(Agnolo from Murano). -
He was a great innovator of the fifteenth century glass art.

Son of Jacopo, born probably at the end of the 14th century, he is remembered with discrete frequency in documents starting from 1424, the year in which, probably still at the beginning of his career, he was dedicating himself to studies and research for the processing of colored glass for windows.

We know that he held positions in public life: he was chamberlain in the community of Murano (1434), perhaps also chancellor (1435), apostolic reader and papal secretary (1435-49), finally chancellor of the patriarch of Venice (1453). There are various reports of his travels, although not always confirmed. It seems that he was in Milan, with Francesco Sforza, it is not confirmed that he went to Florence, where he had been invited by the Medici; he was in Naples near Alfonso of Aragon and also in France, in Rome, at the papal court, probably between 1435 and 1443 or between 1445 and 1449 (years in which his name does not appear in the registers of the podestà of Murano ), finally in Byzantium, in 1453.

It is presumable, as Levi- (1895) proposed, that his contacts with papal Rome coincided with the pontificate of Eugene IV Condulmer, Venetian, and with that of Niccolò'V, both known for their patronage.

In his treatise on architecture, Filarete mentions Barovier himself, proposing him as a master for furnishing the ideal Renaissance building. The quote is all the more interesting in that it specifies the various skills of the Murano glassmaker in manufacturing not only mosaics and glass of various types (colored like a mosaic, or similar to jasper), but also "beautiful crystalline works".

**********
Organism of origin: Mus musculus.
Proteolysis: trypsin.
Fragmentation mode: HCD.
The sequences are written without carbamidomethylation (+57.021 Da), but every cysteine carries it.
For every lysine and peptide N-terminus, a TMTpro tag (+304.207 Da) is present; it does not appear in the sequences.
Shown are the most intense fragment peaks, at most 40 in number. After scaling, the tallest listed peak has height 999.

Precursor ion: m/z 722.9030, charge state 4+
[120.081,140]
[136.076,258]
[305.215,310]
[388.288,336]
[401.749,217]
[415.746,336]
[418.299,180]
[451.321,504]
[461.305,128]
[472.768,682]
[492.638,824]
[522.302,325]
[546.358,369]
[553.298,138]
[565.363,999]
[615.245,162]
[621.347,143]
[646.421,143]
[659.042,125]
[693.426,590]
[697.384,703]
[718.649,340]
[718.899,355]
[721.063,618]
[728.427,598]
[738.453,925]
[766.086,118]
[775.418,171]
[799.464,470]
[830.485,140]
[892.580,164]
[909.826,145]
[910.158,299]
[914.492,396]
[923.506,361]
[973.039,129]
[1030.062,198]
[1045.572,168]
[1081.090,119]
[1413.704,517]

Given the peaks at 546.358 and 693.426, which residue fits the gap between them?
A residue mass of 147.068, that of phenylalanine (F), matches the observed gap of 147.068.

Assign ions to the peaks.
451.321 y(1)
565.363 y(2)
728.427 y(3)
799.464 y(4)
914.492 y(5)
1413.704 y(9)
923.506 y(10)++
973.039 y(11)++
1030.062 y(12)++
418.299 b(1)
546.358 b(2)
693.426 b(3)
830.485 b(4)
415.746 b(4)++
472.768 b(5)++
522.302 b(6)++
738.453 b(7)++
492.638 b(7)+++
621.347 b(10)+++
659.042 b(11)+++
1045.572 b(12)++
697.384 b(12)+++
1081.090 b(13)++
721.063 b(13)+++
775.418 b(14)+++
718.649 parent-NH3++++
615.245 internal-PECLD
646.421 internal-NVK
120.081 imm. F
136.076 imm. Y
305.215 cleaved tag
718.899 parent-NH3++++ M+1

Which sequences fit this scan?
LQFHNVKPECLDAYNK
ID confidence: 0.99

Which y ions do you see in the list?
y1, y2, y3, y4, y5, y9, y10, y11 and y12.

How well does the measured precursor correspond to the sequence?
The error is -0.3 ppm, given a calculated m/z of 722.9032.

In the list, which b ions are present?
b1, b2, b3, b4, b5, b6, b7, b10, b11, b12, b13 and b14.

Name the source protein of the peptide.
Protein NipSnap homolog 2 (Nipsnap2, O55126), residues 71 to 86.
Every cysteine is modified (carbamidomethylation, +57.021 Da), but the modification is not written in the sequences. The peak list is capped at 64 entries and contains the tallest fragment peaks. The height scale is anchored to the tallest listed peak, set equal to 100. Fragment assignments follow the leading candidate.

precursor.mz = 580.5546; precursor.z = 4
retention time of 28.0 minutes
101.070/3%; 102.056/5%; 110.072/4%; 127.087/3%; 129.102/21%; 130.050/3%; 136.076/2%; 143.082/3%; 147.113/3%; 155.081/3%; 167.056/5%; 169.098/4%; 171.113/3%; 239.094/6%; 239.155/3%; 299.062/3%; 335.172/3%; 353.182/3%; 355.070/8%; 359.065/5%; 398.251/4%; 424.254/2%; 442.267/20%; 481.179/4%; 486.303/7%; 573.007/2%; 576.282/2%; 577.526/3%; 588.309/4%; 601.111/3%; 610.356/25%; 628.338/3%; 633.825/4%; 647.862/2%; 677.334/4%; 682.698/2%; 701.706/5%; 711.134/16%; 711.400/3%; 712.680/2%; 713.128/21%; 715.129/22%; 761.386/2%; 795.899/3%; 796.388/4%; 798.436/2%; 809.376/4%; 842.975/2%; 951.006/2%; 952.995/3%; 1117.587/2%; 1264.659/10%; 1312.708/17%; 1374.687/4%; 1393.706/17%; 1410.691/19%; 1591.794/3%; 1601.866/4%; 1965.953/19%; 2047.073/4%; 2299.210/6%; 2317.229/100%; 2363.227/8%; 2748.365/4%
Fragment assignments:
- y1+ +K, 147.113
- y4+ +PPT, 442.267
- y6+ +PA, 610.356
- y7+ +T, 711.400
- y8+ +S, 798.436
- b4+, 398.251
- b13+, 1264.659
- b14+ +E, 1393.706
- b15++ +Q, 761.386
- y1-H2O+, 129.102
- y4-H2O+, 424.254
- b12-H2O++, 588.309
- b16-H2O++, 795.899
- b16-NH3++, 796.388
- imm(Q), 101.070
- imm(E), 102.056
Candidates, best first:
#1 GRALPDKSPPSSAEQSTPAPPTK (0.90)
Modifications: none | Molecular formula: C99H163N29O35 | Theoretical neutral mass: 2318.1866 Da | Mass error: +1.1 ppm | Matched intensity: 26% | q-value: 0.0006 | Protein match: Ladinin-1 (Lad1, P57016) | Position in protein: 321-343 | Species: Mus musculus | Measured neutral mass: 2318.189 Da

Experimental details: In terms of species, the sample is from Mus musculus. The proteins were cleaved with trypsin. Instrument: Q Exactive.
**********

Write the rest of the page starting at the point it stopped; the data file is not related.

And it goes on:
An important event rich in new developments was in fact the invention of clear colorless glass or “cristallo” which can be attributed to him, towards the middle of the century. XV. For these works, Barovier is also praised in an epigram by the Ferrara-born poet Ludovico Carbone, who remembers him as "optimum artificem crystaWnorum vasorum", not failing to allude also to his fame in France and Byzantium (MoreW, 1802, p. 413) . Finally, around 1493, a Benedictine monk of the convent of S. Giorgio Maggiore, Father Giovanni Antonio, remembers (see Cicogna, VI, Pl? - 467 f.) that Barovier had to attend the lessons held in Venice, in the gymnasium Realtino, by Paolo Godi known as Pergolano, parish priest of the church of S. Giovanni Elemosinario.

Godi was not only theologian, but also a very skilled man and researcher of chemical techniques, he had certainly helped Angelo Barovier in his studies and research. In particular, it must have been the coloring of the glass, as suggested by the same quote from the Benedictine monk.

Regarding Paolo Godi, Angelo calls him "Primus et Autor et Inventor colorum tam insignium ac vari conunistorum, quibus hodie quoque vitrearii artifices Muriani utuntur". This description alludes to the mass-colored glasses and perhaps to the enamel paintings themselves, which, although not entirely new inventions (already on various occasions applied in the Roman world and in the Islamic East), were at that time enhanced in Murano. Barovier's attendance at Godi's lectures, contacts with humanistic centers such as Florence, Milan and Rome, friendship with men of high culture such as Filarete, had to benefit him and push him to also direct the art of glass in the sphere of great Renaissance current. Indeed, it can be said that Angelo himself was a man of the Renaissance, curious about every research and new discoveries that the science of that time was carrying out.

Angelo Barovier died in Murano in February 1461; he was buried in the church of S. Stefano di Murano, with a laudative epigraph (published by Cicogna, VI, p. 466) which also disappeared with the church demolished in the mid-nineteenth century.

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